'Daddy Dennis' all business with Styx tours
In early January, Sun-Times' reporter Rick Kogan spent three days on the road with the rock group Styx as they traveled through the Southwest. In the last of four articles, he writes about Styx returning home after completing a successful series of concerts.
'Too much at stake' for drugs, trouble
Dennis DeYoung, the "protector" of Styx, is keeping his group atop that massive heap known as the rock 'n' roll pile. (Sun-Times Photo by Kevin Horan)
by Rick Kogan
TUCSON, Ariz.—Shortly before 9 a.m., four limousines, still glistening with morning dew, pull up to the TWA terminal and some haggard musicians drag into Tucson International Airport.
Styx is returning to Chicago, a five-day rest only hours ahead of them. Behind them lies a nine-day stretch of their Grand Decathlon tour and a wild, raucous, sleepless night. For most of last evening, the hallways of the Sheraton Pueblo Hotel resembled the set of a Marx Brothers' movie, with doors opening and closing, young women coming and going. Some of the roadies had spent the night in the hotel, you see, and with five days ahead in which to rest, they decided to overindulge in all manner of prurient pursuits.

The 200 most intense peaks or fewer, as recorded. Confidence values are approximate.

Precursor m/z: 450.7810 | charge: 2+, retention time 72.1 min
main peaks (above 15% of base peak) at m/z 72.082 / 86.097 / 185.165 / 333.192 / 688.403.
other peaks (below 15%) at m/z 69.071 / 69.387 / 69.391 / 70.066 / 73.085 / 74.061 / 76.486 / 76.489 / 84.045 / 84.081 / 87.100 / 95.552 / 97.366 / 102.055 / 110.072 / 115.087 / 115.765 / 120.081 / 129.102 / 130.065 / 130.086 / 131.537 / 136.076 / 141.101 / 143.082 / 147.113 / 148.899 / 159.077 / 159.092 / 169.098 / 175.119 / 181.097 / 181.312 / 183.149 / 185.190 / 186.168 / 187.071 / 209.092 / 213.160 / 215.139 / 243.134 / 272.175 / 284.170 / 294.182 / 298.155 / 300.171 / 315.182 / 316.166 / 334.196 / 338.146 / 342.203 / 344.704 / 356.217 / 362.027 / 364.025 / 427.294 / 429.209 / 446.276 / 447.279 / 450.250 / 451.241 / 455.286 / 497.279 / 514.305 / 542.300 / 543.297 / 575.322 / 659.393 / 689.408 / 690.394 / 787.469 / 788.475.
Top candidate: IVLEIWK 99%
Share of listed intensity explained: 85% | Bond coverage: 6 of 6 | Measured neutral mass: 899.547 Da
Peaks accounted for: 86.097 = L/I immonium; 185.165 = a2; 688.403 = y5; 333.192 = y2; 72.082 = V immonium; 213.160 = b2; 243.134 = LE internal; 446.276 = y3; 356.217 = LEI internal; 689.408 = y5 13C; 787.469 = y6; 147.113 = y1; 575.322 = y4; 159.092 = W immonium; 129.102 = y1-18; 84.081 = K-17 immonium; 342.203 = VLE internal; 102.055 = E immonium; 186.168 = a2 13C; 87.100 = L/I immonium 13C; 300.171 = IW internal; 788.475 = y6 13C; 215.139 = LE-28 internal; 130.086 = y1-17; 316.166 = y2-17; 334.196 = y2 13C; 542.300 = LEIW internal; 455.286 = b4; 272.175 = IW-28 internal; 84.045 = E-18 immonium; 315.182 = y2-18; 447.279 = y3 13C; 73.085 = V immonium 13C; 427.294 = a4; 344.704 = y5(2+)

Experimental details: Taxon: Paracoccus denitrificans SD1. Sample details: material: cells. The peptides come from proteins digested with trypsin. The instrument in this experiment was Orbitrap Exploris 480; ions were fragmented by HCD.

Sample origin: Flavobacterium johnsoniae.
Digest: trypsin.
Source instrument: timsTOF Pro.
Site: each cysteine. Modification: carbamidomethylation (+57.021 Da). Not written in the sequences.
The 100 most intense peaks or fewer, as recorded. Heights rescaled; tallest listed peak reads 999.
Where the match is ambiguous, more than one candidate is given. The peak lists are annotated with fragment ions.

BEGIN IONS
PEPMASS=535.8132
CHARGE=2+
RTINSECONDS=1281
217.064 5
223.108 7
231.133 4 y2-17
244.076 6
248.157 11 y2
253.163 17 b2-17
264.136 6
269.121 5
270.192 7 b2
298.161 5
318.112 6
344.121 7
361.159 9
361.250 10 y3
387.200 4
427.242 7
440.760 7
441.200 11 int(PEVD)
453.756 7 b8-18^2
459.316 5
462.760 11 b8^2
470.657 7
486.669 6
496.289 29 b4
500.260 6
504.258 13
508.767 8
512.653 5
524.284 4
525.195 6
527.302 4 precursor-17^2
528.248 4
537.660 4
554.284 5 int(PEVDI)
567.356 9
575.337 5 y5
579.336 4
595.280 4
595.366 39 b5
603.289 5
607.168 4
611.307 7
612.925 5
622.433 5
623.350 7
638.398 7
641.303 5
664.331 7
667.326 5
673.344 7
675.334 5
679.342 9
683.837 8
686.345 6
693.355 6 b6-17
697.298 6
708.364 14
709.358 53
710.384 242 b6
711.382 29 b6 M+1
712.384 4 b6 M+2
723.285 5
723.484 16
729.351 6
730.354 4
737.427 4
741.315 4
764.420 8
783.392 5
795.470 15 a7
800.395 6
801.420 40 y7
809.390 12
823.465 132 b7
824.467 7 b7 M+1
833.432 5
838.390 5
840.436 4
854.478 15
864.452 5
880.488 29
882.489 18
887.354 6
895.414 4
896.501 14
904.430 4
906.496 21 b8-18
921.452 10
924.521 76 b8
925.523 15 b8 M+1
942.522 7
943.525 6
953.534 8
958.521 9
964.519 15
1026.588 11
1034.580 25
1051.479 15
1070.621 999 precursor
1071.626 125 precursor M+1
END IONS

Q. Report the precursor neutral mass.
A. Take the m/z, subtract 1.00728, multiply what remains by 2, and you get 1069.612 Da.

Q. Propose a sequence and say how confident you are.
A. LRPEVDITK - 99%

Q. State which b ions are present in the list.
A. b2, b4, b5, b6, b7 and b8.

"Was it wild, was it wild?" asks Tommy Shaw, his eyes mere slits. "Where can I get a cup of coffee? Am I awake?"
J. Y. (James Young) missed out on the "fun." After last night's concert he had taken the band's plane back to San Francisco to be with his ailing wife.
AS SOON AS he distributes airline tickets to the band, Pat Quinn will be heading back to his home in Los Angeles.
The roadies ("Rock 'n' roll travels on beer -- beer and roadies") are still asleep at the hotel. When they awake they will pile into their trucks and buses and make the long drive from Tucson to Seattle, site of Styx's next concert. And in a few hours, Tommy Shaw, Chuck and John Panozzo and Dennis DeYoung will be tucked safely in their homes.
For a time, at least, the road will be no more.
One week after the Grand Decathlon had come to a halt on Feb. 8 in New York City, DeYoung sat in a downtown Chicago restaurant and said, "It's weird, not being on the road. This is the first time in eight years that we haven't had anything to do. I'm going nut
Dennis DeYoung is going nutty in south suburban Frankfort, where he lives with his wife and daughter. Any day now his wife is expecting a second child.
But the rock 'n' roll star sits here with a new haircut—it is neatly trimmed though still liberally sprinkled with gray—and wearing some very contemporary clothes. He looks downright Chicago-gigolo-dashing in a wool sports coat, burgundy shirt, light wool slacks and a dark tie.
HE CONTINUES TO keep tabs, to varying degrees, on the other members of the band.
He knows that J. Y. is in Maui with his wife and that Tommy is in Jamaica. He sees John frequently since he and his wife also live in Frankfort. He sees Chuck less often, though he visited him quite a bit during Chuck's recent hospitalization for a stomach illness, since he lives in a lakeshore high-rise.